Cave lion, also known as European cave lion or Eurasian cave lion, is the popular name for Panthera Leo spelaea (or P. spelaea), an extinct huge wild felid that existed between 370,000 and 10,000 years ago. The cave ion is distinguished by its massive size, rounded, projecting ears, tufted tail, and maybe faint, tiger-like stripes, as evidenced by fossils and several specimens of archaic art. While most people think of the cave lion as an extinct subspecies of the lion (Panthera leo), others think of it as a different species.
The cave lion thrived in Europe until about the start of the last European Ice Age and was shown in cave paintings and other art alongside Neanderthals (250,000 to 30,000 years ago) and Cro-Magnon man (40,000 to 10,000 years ago). The cave lion was known as one of the main members of the Plesitocene fauna in Eurasia. Various archaeological artifacts indicate that humans were involved in Paleolithic religious ceremonies. They were also being hunted by humans.
The cave lion is known as a member of Panthera genus. The lion, tiger, jaguar, and leopard were the four members of the Panthera family. The cave lion, Panthera Leo spelean, is classified as a subspecies of the lion. Some experts, like Sotnikova and Nikolskiy, Harington, and Vereshchagin, regard the cave lion to be a distinct species, Panthera spelean. Sotnikova and Nikolskiy (2006) based their conclusion that the cave lion is a distinct species on a study of skull features, noting a number of advanced features that suggest independent development from P. Leo. They argue that current molecular evidence adds to the evidence that the cave lion was very different from its extant cousins. Panthera Atrox, a fossil lion from western North America, is also classified as Panthera spelean.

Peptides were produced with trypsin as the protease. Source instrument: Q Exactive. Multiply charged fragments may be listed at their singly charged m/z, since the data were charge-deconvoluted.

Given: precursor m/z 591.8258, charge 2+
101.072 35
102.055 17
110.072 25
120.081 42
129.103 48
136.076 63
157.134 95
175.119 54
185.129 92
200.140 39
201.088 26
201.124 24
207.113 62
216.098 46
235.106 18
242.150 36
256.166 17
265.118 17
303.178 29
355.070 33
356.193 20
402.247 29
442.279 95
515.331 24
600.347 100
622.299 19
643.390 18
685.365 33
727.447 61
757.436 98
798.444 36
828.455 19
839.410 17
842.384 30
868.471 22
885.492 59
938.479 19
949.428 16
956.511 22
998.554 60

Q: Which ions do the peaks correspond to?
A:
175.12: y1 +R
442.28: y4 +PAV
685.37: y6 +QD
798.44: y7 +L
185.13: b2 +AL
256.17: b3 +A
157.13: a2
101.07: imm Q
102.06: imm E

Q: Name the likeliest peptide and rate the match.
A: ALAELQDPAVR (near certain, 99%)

Based on a study of skull morphologies, some authorities believe the cave lion is more closely related to the tiger, leading to the formal name Panthera Tigris spelean. Recent DNA study, on the other hand, reveals that the cave lion was a close cousin of the current lion and leopard. Sotnikova and Nikoskiy found no synapomorphies in the brain anatomy that imply a tight link between cave lions and Panthera tigers.
The cave lion evolved from the older Panthera Leo Fossilis, which originally emerged in Europe around 700,000 years ago but is poorly recorded in European records and is now unknown in Asia. During the Pleistocene period, the cave lion existed from 370,000 to 10,000 years ago. Although there are some indications that it may have existed into historic times in southeastern Europe, as recently as 2,000 years ago in the Balkans, it is thought to have gone extinct around 10,000 years ago during the Würm glaciation.
Cave lions were distributed throughout Europe and Asia throughout the Late Pleistocene, from the United Kingdom, Germany, and France all the way to the Bering Strait, and from Siberia to Turkistan. P. atrox, a closely similar species, was present in North America about the same period.
The demise of cave lions appears to be connected to the Quaternary extinction event, which wiped off the majority of megafauna prey in those areas. Early people hunted them, according to cave paintings and remnants discovered in the rubbish piles of old campsites, which may have led to their death.